New York City is set to become the first major metropolitan area in the nation to implement a fee for motorists entering the city's most traffic-congested roadways.
According to a report from NPR, state lawmakers approved the plan earlier this week, and the new tolls are expected to take effect in 2021. The goal of the congestion pricing system is to reduce gridlock while generating funding for the city's struggling transit system. It is anticipated that the tolling will generate $15 billion in revenue for the Metropolitan Transit Authority (MTA).
The plan for the city will be to implement what is known as cordon pricing, in which motorists will pay to enter a particular zone. The zone in this case will be south of 60th Street in Manhattan.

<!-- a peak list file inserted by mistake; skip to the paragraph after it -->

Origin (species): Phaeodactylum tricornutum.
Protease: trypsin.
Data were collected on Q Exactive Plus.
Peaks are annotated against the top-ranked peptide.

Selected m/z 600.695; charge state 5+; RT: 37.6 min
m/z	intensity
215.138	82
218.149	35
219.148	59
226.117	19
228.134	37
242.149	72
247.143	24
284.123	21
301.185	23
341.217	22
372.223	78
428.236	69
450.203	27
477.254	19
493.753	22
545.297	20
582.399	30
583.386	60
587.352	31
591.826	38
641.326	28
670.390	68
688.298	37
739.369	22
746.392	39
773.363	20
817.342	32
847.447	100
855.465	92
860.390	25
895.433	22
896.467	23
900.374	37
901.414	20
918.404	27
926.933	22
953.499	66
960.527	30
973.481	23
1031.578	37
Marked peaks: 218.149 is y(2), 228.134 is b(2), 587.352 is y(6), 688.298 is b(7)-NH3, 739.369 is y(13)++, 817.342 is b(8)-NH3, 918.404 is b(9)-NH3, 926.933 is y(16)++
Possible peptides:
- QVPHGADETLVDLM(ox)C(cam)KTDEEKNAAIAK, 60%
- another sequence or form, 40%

The precise charge amount for motorists entering this area have yet to be announced. A task force convened by Gov. Andrew Cuomo last year floated ideas for various flat rates for cars and trucks. The tolls will be variable, and passenger vehicles are to be charged once per day. Drivers entering the zone will be automatically charged via an E-ZPass or will be billed based off their license plate number.